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1 Lectures 23-25: Trade Policy What: instruments of trade policy How: effects of trade policy Why: arguments against free trade.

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Presentation on theme: "1 Lectures 23-25: Trade Policy What: instruments of trade policy How: effects of trade policy Why: arguments against free trade."— Presentation transcript:

1 1 Lectures 23-25: Trade Policy What: instruments of trade policy How: effects of trade policy Why: arguments against free trade

2 2 Fall 2007 NU-FAST Zahid Siddique What and how of trade policy? Trade or commercial policy refers to restrictions and regulations against free trade Most important of these are –Tariff: a tax/duty levied on traded goods may be on export & import may be specific (a fixed sum per physical unit traded) & ad valorem (a fixed percentage of traded-value) –Subsidy: direct payment, tax-relief to exporters –Quantity restrictions: prohibition or limit on quantity- traded Quotas –Some others include Anti-dumping Buy local legislation, Standards & administrative delays

3 3 Fall 2007 NU-FAST Zahid Siddique Effect of tariff on imports Consider the following free-trade diagram again If govt. imposes a specific-tariff, P w would rise to P w + tariff –world supply curve shifts up by tax-amount Tariff reduces difference b/w world and domestic price levels Domestic production increases from S d to S 1 Domestic demand falls from D d to D 1 0 DdDd SdSd PSPS Sugar P d 1 e S wo PwPw Import falls from (D d - S d ) to (D 1 – S 1 ) Govt. revenue equals tariff rate times imports (T × M) Tariff helps –dampen import demand –improve balance of payment (BOP = Exports - Imports) SdSd DdDd M bt S w1 Pw+TPw+T S1S1 D1D1 M at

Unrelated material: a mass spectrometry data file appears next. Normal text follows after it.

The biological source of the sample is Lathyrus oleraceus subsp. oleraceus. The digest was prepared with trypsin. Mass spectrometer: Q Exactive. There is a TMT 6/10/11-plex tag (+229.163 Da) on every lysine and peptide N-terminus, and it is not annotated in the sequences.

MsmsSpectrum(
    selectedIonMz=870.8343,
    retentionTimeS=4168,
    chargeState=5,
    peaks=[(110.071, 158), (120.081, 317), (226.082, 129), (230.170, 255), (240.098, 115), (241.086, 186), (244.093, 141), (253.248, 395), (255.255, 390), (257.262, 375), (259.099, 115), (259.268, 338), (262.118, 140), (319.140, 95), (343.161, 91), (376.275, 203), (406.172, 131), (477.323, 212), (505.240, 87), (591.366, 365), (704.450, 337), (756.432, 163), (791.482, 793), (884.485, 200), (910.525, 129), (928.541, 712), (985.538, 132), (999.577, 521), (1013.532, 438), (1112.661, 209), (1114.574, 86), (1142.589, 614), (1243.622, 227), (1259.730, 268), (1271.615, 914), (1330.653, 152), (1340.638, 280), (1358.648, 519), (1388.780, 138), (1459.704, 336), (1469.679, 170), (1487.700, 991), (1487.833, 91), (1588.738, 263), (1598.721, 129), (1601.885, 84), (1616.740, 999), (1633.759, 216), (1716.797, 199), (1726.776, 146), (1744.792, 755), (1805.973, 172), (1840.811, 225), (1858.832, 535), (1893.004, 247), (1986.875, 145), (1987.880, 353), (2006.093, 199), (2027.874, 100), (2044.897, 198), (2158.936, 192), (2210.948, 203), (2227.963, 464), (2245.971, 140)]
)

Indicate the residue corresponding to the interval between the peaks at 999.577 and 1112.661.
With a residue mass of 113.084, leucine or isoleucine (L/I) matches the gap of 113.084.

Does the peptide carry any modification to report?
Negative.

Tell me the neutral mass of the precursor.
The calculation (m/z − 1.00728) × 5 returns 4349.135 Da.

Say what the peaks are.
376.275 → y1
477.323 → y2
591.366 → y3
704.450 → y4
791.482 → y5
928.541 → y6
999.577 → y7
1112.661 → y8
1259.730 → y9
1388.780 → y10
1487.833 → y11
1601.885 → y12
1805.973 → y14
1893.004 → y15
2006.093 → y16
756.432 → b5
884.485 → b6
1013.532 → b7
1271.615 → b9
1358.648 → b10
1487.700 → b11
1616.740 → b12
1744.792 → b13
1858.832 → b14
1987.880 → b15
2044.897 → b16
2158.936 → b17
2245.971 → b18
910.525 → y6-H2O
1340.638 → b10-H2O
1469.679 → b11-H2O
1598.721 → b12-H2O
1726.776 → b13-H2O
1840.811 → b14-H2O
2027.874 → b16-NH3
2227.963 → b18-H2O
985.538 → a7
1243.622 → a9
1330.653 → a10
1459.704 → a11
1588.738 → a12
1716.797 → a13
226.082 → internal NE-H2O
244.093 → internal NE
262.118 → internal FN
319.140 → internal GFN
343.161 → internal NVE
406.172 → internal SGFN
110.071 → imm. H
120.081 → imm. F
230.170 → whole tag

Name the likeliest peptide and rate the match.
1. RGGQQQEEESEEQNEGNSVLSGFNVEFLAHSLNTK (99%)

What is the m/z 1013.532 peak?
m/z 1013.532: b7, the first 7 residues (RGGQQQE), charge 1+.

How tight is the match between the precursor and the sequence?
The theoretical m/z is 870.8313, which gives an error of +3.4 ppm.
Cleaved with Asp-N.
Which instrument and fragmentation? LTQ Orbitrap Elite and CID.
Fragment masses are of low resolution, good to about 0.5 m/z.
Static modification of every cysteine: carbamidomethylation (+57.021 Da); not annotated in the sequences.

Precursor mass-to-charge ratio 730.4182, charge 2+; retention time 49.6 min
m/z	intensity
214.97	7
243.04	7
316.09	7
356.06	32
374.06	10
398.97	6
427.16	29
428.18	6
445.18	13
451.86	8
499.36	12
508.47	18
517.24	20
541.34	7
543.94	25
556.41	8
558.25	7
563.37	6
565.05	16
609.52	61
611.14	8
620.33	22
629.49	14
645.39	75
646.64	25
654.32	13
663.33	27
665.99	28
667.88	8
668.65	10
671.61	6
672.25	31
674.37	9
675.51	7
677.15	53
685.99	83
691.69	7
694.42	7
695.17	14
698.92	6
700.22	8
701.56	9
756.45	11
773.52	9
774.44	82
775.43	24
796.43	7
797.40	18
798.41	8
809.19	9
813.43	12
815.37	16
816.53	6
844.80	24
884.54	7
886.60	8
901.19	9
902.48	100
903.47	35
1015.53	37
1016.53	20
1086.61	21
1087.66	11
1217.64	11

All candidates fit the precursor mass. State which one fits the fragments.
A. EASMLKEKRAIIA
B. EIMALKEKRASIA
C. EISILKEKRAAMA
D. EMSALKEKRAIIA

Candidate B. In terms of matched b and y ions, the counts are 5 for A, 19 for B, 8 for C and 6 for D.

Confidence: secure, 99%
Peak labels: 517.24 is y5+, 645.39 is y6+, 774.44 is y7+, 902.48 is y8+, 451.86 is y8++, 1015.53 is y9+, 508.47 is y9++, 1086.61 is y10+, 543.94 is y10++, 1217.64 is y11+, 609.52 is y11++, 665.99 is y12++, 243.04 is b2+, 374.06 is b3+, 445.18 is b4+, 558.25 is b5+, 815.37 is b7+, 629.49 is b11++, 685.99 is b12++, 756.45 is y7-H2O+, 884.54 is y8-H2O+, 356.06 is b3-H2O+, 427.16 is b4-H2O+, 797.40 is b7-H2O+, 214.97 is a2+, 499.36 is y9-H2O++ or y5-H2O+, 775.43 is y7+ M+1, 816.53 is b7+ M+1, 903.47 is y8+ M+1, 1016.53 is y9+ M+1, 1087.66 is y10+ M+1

4 4 Fall 2007 NU-FAST Zahid Siddique Effect of import quota on imports Consider the following free-trade diagram again Govt. sets limits on output imported –distributes licenses to importers Domestic supply curve remains same below P w, shifts right by amount of quota above P w P d1 prevails domestically b/c people cant buy from int. mkt Domestic production increases from S d to S 2 0 DdDd SdSd PSPS Sugar P d 1 e S wo PwPw Domestic demand falls from D d to D 2 Import falls from (D d - S d ) to (D 2 – S 2 ) Revenue of (P d1 – P w ) × M flows to license-holders –max they would pay to buy this license Effect of quota on imports more certain SdSd DdDd M bq S w1 S1S1 D1D1 M at P d1 Import quota

5 5 Fall 2007 NU-FAST Zahid Siddique Effect of subsidy on exports Disagreement on what subsidy actually is Consider the following diagram with domestic D-S curves Let P w be above P d to analyze case of export With free-trade, domestic demand and supply are D d & S d –Surplus production is exported (= S d - D d ) If govt gives subsidy of Rs S, P d rises to P w +S for exporters 0 DdDd SdSd PSPS Sugar P d 1 e DwDw PwPw Demand falls to D 3 –and supply rises to S 3 Exports rise to (S 3 – D 3 ) Producers receive extra income of S × (D 3 + X) –Govt. pays S × X subsidy –Home consumers worse off as they pay more –Foreigners better off DdDd SdSd X bs D w1 Pw+SPw+S D3D3 S3S3 M aS